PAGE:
Here are the ACP's main recommendations about cholesterol control for people with diabetes:
- Take a statin if you already have heart disease. You're in this group if you've had a heart attack, experienced chest pain (angina), or ever needed bypass surgery or angioplasty. If you have low levels of both LDL (bad) cholesterol and HDL (good) cholesterol, you might benefit from an HDL-raising drug called gemfibrozil (Lopid) instead.
- Take a statin if you haven't been diagnosed with cardiovascular disease but have one or more substantial risk factors for it. These include being over age 55, smoking, having high blood pressure or peripheral artery disease, or having had a stroke.
In either case, a moderate dose is probably best. This means at least 20 milligrams per day (mg/d) of Lipitor (atorvastatin), 40 mg/d of Mevacor (lovastatin), 40 mg/d of Pravachol (pravastatin), or 40 mg/d of Zocor (simvastatin). The panel didn't include recommendations for Crestor (rosuvastatin)because it was so new.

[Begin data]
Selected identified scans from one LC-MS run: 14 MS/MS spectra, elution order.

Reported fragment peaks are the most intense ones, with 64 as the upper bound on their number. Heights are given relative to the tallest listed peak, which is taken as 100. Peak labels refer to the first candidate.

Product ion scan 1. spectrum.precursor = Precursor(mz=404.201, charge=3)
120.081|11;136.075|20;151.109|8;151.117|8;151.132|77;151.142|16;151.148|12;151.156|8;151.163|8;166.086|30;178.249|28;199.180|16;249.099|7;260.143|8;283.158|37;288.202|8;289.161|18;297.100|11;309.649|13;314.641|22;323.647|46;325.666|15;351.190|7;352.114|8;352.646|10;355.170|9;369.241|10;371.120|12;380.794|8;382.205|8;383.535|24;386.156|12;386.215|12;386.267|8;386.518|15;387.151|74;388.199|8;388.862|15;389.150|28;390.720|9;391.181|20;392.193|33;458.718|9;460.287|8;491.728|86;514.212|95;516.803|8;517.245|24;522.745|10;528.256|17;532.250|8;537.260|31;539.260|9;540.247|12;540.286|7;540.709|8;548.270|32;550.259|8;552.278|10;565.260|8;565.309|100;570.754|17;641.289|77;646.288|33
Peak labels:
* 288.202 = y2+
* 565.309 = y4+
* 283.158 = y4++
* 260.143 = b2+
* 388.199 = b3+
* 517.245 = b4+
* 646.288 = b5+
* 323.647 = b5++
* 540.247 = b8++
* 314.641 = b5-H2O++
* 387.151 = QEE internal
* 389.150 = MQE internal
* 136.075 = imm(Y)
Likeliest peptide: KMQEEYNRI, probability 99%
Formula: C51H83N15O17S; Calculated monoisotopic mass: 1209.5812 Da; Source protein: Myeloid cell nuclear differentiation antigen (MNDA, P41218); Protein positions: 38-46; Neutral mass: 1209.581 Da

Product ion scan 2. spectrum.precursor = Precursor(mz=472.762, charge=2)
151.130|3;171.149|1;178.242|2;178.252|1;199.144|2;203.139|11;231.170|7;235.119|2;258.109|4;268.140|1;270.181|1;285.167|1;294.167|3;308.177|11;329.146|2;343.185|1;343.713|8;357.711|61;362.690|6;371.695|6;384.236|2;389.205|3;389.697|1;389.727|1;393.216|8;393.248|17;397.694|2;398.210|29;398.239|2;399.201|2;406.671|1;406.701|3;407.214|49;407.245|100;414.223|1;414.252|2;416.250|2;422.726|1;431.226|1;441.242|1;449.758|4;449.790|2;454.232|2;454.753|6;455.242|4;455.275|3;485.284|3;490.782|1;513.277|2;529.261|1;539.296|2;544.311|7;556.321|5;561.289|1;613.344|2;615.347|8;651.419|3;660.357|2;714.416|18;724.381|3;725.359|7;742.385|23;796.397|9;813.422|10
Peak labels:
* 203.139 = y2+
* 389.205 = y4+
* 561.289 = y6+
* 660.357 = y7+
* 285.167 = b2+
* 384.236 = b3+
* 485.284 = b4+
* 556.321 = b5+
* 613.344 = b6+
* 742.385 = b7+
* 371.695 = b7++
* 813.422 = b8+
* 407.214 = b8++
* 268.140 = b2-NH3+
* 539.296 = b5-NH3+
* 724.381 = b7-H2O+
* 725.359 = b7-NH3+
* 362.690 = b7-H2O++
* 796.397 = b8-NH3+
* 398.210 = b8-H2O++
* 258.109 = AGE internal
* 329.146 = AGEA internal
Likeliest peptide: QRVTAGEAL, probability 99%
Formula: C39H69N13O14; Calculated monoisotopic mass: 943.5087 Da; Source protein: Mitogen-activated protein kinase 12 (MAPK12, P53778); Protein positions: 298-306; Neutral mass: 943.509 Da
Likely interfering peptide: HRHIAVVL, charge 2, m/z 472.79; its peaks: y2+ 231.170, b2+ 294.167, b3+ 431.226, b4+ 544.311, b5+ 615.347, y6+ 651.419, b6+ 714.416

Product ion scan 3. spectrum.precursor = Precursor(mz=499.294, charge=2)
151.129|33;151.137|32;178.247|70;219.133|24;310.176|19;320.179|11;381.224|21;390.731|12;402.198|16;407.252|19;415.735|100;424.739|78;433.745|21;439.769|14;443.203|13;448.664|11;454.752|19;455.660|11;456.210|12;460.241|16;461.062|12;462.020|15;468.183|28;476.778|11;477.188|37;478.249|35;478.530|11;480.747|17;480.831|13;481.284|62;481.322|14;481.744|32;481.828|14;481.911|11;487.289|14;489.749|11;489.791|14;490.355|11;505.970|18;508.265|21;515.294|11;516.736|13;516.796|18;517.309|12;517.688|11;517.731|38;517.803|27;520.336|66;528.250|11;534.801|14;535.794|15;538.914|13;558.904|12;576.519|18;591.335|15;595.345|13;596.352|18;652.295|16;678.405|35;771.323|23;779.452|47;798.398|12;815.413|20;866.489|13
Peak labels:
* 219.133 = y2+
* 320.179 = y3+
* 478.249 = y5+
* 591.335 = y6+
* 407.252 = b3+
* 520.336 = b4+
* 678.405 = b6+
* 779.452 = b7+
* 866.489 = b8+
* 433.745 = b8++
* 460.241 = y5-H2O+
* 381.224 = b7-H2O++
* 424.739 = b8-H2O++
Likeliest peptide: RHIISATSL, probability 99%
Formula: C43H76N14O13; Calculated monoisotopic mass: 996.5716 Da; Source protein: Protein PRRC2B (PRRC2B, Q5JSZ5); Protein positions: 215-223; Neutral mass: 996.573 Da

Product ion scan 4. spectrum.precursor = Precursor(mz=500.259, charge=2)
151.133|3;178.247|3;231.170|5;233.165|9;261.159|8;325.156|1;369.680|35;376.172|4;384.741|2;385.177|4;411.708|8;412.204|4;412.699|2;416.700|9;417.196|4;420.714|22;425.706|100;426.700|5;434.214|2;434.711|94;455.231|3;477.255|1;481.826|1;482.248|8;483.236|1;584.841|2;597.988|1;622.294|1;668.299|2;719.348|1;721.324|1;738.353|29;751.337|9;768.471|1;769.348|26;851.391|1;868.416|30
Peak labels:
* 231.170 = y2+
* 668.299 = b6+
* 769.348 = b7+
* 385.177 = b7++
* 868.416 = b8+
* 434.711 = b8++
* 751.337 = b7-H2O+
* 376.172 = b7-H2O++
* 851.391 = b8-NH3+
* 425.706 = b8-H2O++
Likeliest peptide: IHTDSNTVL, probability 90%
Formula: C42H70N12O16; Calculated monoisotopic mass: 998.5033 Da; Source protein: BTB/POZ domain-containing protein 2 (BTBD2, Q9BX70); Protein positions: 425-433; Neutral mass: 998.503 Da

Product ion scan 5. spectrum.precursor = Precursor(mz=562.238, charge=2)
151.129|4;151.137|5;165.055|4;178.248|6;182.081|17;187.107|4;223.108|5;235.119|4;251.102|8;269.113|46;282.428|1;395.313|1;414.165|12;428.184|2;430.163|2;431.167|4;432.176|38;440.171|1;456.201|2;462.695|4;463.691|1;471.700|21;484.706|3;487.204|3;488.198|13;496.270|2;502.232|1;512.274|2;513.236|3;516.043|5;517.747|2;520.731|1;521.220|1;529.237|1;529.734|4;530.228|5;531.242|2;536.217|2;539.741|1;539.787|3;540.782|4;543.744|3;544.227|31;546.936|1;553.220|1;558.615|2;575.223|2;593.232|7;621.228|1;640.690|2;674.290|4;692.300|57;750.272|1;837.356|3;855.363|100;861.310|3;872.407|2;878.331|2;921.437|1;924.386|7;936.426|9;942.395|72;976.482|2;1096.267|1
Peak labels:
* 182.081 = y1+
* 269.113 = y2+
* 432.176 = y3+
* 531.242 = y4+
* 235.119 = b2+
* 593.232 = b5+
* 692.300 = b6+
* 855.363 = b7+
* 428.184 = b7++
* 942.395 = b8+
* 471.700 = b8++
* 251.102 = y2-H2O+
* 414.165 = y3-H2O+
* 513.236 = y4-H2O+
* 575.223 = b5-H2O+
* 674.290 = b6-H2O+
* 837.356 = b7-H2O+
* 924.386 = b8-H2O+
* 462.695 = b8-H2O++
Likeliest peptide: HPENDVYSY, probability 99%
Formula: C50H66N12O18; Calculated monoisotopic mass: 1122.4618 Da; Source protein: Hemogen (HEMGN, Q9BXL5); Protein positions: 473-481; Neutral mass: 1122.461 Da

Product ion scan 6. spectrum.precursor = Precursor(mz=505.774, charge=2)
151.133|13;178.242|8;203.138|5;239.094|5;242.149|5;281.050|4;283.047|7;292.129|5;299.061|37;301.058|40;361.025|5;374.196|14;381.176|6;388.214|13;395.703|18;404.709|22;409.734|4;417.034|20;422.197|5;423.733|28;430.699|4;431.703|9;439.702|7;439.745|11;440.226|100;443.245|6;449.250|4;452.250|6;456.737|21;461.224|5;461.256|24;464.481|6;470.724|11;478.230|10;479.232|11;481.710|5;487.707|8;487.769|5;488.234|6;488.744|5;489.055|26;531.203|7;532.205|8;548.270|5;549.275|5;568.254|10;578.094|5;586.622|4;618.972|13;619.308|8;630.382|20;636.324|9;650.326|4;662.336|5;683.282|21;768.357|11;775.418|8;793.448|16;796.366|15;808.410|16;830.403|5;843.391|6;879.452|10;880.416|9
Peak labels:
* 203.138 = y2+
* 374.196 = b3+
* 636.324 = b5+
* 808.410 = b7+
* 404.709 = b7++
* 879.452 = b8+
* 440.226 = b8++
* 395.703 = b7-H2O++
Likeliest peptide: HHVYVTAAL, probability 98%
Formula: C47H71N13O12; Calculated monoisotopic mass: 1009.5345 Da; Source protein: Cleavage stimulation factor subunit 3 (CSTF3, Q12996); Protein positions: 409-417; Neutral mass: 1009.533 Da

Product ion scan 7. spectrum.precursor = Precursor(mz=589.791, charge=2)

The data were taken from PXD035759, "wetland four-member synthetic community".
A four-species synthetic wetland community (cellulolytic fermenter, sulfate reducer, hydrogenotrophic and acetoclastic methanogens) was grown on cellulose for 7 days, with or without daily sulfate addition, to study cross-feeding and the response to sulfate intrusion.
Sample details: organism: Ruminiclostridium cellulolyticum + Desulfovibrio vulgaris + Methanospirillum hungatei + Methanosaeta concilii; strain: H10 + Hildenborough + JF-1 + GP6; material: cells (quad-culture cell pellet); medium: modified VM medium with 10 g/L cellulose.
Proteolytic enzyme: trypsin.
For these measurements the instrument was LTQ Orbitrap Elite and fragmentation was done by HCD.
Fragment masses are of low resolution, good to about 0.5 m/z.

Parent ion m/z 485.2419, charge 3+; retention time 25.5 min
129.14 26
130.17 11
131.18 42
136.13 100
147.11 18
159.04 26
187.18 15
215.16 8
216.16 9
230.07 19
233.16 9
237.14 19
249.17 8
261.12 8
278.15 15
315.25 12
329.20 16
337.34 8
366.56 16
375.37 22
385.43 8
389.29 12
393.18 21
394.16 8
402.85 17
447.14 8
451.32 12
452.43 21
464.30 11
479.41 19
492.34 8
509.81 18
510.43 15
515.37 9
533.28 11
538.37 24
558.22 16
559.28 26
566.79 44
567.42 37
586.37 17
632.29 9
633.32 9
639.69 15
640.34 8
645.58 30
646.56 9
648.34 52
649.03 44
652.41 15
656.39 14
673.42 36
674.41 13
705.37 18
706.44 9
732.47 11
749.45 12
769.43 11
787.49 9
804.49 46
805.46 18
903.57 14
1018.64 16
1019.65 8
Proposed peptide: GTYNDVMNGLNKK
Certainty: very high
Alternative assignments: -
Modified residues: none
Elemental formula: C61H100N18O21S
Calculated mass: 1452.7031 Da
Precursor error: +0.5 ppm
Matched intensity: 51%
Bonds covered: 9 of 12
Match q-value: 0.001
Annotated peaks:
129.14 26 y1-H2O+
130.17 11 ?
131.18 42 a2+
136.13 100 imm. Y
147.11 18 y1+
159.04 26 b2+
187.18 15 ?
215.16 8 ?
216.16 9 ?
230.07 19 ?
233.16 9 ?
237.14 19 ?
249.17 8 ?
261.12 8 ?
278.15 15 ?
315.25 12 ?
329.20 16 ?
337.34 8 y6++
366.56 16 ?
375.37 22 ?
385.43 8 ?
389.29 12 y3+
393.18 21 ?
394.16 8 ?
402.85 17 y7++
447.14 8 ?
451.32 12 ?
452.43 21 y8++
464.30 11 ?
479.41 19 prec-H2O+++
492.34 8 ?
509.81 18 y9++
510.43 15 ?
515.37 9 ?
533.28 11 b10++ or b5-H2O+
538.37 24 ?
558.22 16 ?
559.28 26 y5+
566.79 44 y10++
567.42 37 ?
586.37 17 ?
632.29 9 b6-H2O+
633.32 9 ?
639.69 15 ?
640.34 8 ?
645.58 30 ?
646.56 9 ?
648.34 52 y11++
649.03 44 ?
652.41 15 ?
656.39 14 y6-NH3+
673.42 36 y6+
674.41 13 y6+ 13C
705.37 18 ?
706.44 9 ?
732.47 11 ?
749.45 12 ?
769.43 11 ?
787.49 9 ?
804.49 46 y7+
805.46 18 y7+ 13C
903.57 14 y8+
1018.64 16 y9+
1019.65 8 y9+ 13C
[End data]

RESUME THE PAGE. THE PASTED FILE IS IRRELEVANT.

In an interesting break with cholesterol-control recommendations from other groups, the ACP's guidelines say that statins are so safe that most people don't need routine blood tests for potential muscle or liver problems.
Checking blood pressure
High blood pressure makes the heart and blood vessels work harder than they should. In people with diabetes, it also contributes to kidney, eye, and nerve damage. Because high blood pressure is especially destructive in people with diabetes, its careful control is more important for overall health than tight blood sugar control.